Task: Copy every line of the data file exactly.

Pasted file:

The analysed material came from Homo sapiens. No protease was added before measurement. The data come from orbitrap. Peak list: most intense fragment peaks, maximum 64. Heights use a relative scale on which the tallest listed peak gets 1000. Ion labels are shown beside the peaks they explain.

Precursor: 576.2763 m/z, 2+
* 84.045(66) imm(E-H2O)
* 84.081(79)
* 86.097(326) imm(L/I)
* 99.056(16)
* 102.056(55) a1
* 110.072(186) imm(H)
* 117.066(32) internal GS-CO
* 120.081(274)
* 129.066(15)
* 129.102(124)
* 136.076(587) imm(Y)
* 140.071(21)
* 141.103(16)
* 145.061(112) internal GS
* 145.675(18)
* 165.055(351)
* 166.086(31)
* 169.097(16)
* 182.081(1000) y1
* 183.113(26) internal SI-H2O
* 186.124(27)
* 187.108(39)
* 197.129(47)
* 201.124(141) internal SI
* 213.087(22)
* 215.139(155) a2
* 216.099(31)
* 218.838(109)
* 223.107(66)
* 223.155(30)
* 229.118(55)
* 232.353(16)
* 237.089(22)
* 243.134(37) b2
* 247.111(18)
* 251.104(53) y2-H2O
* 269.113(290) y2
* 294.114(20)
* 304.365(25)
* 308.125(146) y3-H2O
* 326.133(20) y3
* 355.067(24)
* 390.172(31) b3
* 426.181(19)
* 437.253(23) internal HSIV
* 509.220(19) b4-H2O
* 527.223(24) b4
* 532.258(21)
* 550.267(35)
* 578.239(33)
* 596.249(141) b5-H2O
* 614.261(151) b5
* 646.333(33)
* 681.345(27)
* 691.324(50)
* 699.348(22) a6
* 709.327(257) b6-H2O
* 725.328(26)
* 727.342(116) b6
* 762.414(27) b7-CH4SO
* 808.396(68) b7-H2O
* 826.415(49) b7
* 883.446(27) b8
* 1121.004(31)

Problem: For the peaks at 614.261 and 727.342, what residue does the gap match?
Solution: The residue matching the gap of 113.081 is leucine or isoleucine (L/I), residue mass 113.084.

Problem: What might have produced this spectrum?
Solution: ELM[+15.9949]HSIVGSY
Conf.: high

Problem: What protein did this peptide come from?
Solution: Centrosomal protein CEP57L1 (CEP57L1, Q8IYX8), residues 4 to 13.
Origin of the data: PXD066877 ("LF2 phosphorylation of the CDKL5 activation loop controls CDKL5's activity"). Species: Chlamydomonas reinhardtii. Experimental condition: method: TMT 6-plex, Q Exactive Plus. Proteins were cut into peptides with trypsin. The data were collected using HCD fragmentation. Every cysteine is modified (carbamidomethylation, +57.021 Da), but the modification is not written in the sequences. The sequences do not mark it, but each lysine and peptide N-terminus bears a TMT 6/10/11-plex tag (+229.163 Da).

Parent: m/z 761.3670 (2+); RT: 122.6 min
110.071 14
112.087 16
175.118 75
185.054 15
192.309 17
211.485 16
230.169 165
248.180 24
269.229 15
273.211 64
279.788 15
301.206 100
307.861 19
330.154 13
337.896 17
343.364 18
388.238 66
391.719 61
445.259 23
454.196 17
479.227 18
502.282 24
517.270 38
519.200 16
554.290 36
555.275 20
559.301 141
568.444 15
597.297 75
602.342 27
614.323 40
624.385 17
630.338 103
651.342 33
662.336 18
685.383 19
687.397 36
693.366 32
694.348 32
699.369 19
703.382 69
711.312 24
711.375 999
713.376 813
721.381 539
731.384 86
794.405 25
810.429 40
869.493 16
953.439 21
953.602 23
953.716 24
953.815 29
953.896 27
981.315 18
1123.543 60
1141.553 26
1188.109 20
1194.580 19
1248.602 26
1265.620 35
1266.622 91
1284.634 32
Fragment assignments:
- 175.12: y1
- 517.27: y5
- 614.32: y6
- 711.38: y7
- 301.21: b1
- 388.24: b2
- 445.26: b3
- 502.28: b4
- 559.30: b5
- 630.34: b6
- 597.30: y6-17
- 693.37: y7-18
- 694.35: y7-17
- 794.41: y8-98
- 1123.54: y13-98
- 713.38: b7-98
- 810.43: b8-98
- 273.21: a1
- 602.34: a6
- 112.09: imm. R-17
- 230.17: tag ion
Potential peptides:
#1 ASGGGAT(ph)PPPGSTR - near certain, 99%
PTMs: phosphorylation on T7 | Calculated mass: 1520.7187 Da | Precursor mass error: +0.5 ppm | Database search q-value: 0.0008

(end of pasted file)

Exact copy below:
The analysed material came from Homo sapiens. No protease was added before measurement. The data come from orbitrap. Peak list: most intense fragment peaks, maximum 64. Heights use a relative scale on which the tallest listed peak gets 1000. Ion labels are shown beside the peaks they explain.

Precursor: 576.2763 m/z, 2+
* 84.045(66) imm(E-H2O)
* 84.081(79)
* 86.097(326) imm(L/I)
* 99.056(16)
* 102.056(55) a1
* 110.072(186) imm(H)
* 117.066(32) internal GS-CO
* 120.081(274)
* 129.066(15)
* 129.102(124)
* 136.076(587) imm(Y)
* 140.071(21)
* 141.103(16)
* 145.061(112) internal GS
* 145.675(18)
* 165.055(351)
* 166.086(31)
* 169.097(16)
* 182.081(1000) y1
* 183.113(26) internal SI-H2O
* 186.124(27)
* 187.108(39)
* 197.129(47)
* 201.124(141) internal SI
* 213.087(22)
* 215.139(155) a2
* 216.099(31)
* 218.838(109)
* 223.107(66)
* 223.155(30)
* 229.118(55)
* 232.353(16)
* 237.089(22)
* 243.134(37) b2
* 247.111(18)
* 251.104(53) y2-H2O
* 269.113(290) y2
* 294.114(20)
* 304.365(25)
* 308.125(146) y3-H2O
* 326.133(20) y3
* 355.067(24)
* 390.172(31) b3
* 426.181(19)
* 437.253(23) internal HSIV
* 509.220(19) b4-H2O
* 527.223(24) b4
* 532.258(21)
* 550.267(35)
* 578.239(33)
* 596.249(141) b5-H2O
* 614.261(151) b5
* 646.333(33)
* 681.345(27)
* 691.324(50)
* 699.348(22) a6
* 709.327(257) b6-H2O
* 725.328(26)
* 727.342(116) b6
* 762.414(27) b7-CH4SO
* 808.396(68) b7-H2O
* 826.415(49) b7
* 883.446(27) b8
* 1121.004(31)

Problem: For the peaks at 614.261 and 727.342, what residue does the gap match?
Solution: The residue matching the gap of 113.081 is leucine or isoleucine (L/I), residue mass 113.084.

Problem: What might have produced this spectrum?
Solution: ELM[+15.9949]HSIVGSY
Conf.: high

Problem: What protein did this peptide come from?
Solution: Centrosomal protein CEP57L1 (CEP57L1, Q8IYX8), residues 4 to 13.
Origin of the data: PXD066877 ("LF2 phosphorylation of the CDKL5 activation loop controls CDKL5's activity"). Species: Chlamydomonas reinhardtii. Experimental condition: method: TMT 6-plex, Q Exactive Plus. Proteins were cut into peptides with trypsin. The data were collected using HCD fragmentation. Every cysteine is modified (carbamidomethylation, +57.021 Da), but the modification is not written in the sequences. The sequences do not mark it, but each lysine and peptide N-terminus bears a TMT 6/10/11-plex tag (+229.163 Da).

Parent: m/z 761.3670 (2+); RT: 122.6 min
110.071 14
112.087 16
175.118 75
185.054 15
192.309 17
211.485 16
230.169 165
248.180 24
269.229 15
273.211 64
279.788 15
301.206 100
307.861 19
330.154 13
337.896 17
343.364 18
388.238 66
391.719 61
445.259 23
454.196 17
479.227 18
502.282 24
517.270 38
519.200 16
554.290 36
555.275 20
559.301 141
568.444 15
597.297 75
602.342 27
614.323 40
624.385 17
630.338 103
651.342 33
662.336 18
685.383 19
687.397 36
693.366 32
694.348 32
699.369 19
703.382 69
711.312 24
711.375 999
713.376 813
721.381 539
731.384 86
794.405 25
810.429 40
869.493 16
953.439 21
953.602 23
953.716 24
953.815 29
953.896 27
981.315 18
1123.543 60
1141.553 26
1188.109 20
1194.580 19
1248.602 26
1265.620 35
1266.622 91
1284.634 32
Fragment assignments:
- 175.12: y1
- 517.27: y5
- 614.32: y6
- 711.38: y7
- 301.21: b1
- 388.24: b2
- 445.26: b3
- 502.28: b4
- 559.30: b5
- 630.34: b6
- 597.30: y6-17
- 693.37: y7-18
- 694.35: y7-17
- 794.41: y8-98
- 1123.54: y13-98
- 713.38: b7-98
- 810.43: b8-98
- 273.21: a1
- 602.34: a6
- 112.09: imm. R-17
- 230.17: tag ion
Potential peptides:
#1 ASGGGAT(ph)PPPGSTR - near certain, 99%
PTMs: phosphorylation on T7 | Calculated mass: 1520.7187 Da | Precursor mass error: +0.5 ppm | Database search q-value: 0.0008